Giancarlo Esposito

Christopher Walken in The Country Bears

The Jungle Book is seriously crushing the casting game right now. This morning, Deadline revealed that two new actors have come aboard the all-singing, all-dancing, all-CG wildlife pic directed by Jon Favreau (as opposed to the other one, coming from Andy Serkis). Giancarlo Esposito, best known for portraying a dark-universe Colonel Sanders on Breaking Bad, will play the wolf Akela. And Christopher Walken, best known for a lifetime of skeezing people out by being Christopher Walken, will play the orangutan King Louie. Those two extra-talented thespians join Ben Kingsley as the panther Bagheera (yes, splendid), Lupita Nyong’o as mother wolf Raksha (really, really great), Scarlett Johansson as the python Kaa (this is perfect) and Idris Elba as the film’s antagonist, the tiger Shere Khan (good god yes). Also, there’s some newcomer named Neel Sethi playing Mowgli, but  he is not a well-loved Hollywood star voicing an extremely appropriate animal character. Temper your excitement accordingly.


Alex Cross Tyler Perry Matthew Fox

You’d think a thriller about a brilliantly dogged detective matching wits with a sadistically smart serial killer would be at least somewhat entertaining. You’d be right in thinking that too, and if that’s the kind of film you’re looking for I recommend Memories of Murder, Copycat or Seven to fill your needs. Because there’s nothing about the new film Alex Cross that comes even close to brilliant, smart or intentionally entertaining. Alex Cross (Tyler Perry) is a homicide detective and doctor (of some kind but probably a psychologist) in Detroit who’s grown weary of his police beat and is considering taking an adviser role with the FBI. Before he can convince his pregnant wife that the move to Washington DC is in their best interest he’s tasked with solving a multiple murder with a tortured woman at its center. Cross’ team includes his childhood friend, Det. Tommy Kane (Ed Burns), and the young but talented Det. Monica Ashe (Rachel Nichols), and their target is a determined and very capable killer whose name changes with the turn of the script’s page. Picasso aka the Four Roses Killer aka Cadillac spokesperson (Matthew Fox) is targeting high-ranking executives, but after he’s almost caught during an attempted hit he turns his focus towards Cross and friends. It doesn’t take long before you’ll start wishing him the best of luck.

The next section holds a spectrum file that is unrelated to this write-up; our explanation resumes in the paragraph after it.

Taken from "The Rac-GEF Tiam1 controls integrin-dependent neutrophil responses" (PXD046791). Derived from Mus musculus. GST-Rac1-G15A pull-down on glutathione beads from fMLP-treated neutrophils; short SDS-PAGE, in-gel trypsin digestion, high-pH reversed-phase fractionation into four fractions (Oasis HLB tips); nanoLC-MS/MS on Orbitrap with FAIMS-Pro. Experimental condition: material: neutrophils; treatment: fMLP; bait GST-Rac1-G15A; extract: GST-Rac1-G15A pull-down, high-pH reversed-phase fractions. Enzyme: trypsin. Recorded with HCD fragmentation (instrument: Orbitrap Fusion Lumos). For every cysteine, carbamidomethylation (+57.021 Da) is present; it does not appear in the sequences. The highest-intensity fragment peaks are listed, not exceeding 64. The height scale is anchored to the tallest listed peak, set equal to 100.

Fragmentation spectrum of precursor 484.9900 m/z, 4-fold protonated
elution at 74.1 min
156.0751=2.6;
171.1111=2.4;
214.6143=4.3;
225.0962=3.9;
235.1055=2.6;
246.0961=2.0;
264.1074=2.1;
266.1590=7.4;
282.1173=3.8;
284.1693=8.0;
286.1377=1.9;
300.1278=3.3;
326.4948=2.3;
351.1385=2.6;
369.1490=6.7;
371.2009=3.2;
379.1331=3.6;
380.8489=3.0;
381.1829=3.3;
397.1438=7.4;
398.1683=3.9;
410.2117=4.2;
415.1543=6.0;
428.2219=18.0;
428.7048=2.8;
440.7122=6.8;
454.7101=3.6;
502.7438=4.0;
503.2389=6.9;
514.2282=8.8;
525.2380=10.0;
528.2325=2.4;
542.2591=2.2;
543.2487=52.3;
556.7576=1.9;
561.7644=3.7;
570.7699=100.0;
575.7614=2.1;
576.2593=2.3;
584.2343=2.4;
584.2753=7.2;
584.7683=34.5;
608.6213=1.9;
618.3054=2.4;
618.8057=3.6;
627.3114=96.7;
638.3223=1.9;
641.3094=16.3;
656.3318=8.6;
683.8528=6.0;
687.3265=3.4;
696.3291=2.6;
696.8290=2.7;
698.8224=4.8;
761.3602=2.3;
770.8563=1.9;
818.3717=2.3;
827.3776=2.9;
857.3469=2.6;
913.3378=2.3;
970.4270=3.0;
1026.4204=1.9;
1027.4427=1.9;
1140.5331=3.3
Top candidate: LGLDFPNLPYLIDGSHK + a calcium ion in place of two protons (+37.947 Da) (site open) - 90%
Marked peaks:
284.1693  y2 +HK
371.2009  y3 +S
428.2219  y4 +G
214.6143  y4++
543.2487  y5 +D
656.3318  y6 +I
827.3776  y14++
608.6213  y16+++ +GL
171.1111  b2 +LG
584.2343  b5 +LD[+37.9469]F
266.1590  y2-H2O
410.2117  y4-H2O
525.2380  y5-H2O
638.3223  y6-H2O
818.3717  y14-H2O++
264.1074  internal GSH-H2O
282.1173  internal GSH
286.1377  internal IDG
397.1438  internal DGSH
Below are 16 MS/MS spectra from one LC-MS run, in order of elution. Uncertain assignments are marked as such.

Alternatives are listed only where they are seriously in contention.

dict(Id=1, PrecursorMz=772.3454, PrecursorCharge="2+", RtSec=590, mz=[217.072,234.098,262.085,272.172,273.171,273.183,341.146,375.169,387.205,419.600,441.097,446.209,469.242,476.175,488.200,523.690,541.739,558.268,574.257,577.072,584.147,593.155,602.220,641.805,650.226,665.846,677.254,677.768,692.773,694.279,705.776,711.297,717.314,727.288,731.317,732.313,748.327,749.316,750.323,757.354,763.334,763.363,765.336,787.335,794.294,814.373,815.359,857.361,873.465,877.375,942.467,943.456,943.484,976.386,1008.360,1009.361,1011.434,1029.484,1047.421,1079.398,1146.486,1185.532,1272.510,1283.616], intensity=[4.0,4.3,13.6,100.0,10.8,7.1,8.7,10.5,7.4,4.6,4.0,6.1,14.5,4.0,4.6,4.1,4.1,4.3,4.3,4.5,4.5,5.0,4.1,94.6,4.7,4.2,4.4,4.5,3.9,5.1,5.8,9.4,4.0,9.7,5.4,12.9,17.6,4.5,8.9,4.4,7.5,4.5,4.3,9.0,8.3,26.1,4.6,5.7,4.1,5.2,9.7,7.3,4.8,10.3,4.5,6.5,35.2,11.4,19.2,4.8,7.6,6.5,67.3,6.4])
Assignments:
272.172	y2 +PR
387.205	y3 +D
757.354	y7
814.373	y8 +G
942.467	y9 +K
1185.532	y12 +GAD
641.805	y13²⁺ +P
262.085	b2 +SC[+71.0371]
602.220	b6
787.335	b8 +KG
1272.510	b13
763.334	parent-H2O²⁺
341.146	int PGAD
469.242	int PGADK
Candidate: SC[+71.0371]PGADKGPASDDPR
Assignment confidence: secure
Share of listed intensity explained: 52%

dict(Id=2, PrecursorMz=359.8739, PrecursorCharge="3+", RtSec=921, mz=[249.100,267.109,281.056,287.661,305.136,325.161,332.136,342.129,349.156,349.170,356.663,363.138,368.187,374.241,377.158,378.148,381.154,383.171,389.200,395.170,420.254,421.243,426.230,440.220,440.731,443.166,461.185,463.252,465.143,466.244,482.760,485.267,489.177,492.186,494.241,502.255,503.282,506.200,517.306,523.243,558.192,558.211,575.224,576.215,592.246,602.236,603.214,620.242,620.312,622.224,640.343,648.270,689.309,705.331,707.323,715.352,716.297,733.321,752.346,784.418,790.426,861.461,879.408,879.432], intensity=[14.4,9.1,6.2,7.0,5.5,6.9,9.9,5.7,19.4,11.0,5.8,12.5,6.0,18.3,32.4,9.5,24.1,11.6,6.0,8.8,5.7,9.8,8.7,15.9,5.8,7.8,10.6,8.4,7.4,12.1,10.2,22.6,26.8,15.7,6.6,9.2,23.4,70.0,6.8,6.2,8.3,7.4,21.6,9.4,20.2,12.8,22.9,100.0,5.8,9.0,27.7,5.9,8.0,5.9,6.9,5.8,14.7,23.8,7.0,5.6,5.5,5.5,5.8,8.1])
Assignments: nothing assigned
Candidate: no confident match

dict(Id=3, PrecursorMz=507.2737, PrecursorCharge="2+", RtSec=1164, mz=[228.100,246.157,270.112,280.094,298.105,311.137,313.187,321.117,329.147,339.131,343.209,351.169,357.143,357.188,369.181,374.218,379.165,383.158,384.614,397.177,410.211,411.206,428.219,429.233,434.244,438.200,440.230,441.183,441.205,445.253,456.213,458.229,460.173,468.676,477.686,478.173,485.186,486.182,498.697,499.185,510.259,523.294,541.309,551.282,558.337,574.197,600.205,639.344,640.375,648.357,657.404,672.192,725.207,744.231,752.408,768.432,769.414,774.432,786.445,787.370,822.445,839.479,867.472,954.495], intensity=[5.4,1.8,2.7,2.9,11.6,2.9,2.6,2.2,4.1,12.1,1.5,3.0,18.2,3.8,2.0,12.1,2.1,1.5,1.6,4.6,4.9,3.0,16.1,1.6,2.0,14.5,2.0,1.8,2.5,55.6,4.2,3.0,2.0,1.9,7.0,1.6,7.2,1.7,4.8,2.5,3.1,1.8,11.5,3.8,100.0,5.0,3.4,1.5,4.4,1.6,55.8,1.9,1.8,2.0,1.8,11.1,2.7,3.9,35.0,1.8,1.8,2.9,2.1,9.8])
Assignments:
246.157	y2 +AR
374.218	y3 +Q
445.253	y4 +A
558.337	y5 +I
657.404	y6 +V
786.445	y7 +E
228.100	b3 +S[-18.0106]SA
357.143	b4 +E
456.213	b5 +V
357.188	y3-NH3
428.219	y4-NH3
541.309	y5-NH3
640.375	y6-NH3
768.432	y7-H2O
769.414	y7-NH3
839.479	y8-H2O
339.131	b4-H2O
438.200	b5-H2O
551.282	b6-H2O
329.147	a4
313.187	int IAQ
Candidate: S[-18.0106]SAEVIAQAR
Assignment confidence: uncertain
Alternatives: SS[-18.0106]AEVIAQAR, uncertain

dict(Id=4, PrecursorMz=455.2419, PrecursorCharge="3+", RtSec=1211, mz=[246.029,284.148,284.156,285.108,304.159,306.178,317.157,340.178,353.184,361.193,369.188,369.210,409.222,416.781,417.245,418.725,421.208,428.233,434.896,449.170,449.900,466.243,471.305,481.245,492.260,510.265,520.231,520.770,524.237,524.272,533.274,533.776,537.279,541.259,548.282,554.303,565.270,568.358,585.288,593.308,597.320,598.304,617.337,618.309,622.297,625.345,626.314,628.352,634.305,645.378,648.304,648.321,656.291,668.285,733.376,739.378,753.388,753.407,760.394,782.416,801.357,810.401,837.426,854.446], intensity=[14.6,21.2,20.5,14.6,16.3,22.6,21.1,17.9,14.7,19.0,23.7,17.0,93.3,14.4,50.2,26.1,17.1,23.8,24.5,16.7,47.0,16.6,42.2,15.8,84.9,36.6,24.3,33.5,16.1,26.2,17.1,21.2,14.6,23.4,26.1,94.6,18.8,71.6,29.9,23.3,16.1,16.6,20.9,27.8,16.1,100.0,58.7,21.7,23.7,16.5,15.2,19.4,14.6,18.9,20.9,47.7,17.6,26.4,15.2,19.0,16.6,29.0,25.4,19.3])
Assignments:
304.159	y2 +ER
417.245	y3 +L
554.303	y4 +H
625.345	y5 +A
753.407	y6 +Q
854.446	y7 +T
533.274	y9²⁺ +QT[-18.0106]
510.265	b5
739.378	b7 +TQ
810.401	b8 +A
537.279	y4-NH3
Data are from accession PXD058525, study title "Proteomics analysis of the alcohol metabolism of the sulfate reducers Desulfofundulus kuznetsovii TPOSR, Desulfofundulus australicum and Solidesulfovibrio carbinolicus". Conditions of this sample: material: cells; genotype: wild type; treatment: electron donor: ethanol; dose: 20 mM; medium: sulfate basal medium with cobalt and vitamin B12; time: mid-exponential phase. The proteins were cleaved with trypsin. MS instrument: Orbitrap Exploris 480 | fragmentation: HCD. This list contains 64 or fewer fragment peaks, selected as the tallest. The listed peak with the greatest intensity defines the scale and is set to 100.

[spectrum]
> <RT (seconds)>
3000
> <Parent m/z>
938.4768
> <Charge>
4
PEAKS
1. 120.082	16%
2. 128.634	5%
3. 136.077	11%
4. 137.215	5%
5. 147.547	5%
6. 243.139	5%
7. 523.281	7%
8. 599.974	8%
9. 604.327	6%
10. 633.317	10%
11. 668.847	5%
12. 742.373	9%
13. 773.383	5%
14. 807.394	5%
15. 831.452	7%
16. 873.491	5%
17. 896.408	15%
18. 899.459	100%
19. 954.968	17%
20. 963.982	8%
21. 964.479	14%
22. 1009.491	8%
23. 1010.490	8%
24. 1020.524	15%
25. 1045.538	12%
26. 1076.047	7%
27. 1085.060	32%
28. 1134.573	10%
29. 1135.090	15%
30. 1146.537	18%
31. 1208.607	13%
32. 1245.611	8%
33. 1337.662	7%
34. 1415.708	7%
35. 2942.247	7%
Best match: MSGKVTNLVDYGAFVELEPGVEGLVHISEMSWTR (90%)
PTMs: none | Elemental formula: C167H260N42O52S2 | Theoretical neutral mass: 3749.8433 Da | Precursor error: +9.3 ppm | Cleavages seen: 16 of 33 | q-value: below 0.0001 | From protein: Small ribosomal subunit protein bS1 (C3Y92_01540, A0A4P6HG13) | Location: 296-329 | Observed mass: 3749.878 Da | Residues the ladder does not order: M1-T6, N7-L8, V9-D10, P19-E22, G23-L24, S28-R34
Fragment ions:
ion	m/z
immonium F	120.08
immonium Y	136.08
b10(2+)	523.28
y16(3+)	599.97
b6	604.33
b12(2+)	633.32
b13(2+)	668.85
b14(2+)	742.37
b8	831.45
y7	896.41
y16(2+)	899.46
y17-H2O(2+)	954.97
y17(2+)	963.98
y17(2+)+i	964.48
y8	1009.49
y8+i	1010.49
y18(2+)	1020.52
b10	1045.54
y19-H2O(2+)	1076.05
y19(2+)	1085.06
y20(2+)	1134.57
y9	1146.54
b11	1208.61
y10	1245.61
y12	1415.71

Aural Fixation - Large

The following post contains spoilers. If you are not caught up on the current episode of Breaking Bad, proceed with caution. This current season of Breaking Bad has successfully hit the accelerator as we get closer and closer to the end of the series. The shocking end of former kingpin Gus Fring (Giancarlo Esposito) has only made way for a new one – our increasingly sinister anti-hero, Walter White (Bryan Cranston.) The formerly meek and mild chemistry teacher may now view himself as an untouchable, successful drug lord, but those around him are suffering the consequences – whether they realize it or not. Since the beginning, Breaking Bad has gotten its distinct and inventive sound from composer Dave Porter. I spoke with Porter before the premiere of Season 5 and his teases of what was to come (both musically and episodically) have proven to be as true as those flash forward glimpses director Vince Gilligan and co. are so foud of giving us.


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*The following contains Breaking Bad spoilers in general and a major spoiler for the season four finale in particular. The Breaking Bad bandwagon is one that I avoided  getting on for a long time. After watching seasons one through three in a summer marathon, I found a lot to enjoy in the show, but there certainly wasn’t any drinking of the Kool-Aid being done. And while there still isn’t, I’ll be damned if the ending of season four didn’t at least tempt me to take a sip or two. This season started off rather lackluster compared to the high of the previous season. Sure, Gus slitting Victor’s throat and the cartel shoot-out were among some of the greatest moments of the show’s history, but they were scattered in a field with the likes of Hank’s self-loathing and distractingly annoying advertisements for Denny’s. But the final two episodes of this season made up for the majority of all that lackluster crap. What made the Breaking Bad season four finale special is that the immediate storyline involved is played out over two episodes instead of one. “End Times” is mostly set up for what we saw in “Face Off,” and that’s why “Face Off” is so fucking good. Imagine if the spinning gun scene in “End Times” had instead aired in the same episode as the final shot of the season. It wouldn’t have worked, simply because the final shot was one what required a moment of processing by the audience. Had everything been in […]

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published: 01.26.2015
B-, C-
published: 01.26.2015
published: 01.26.2015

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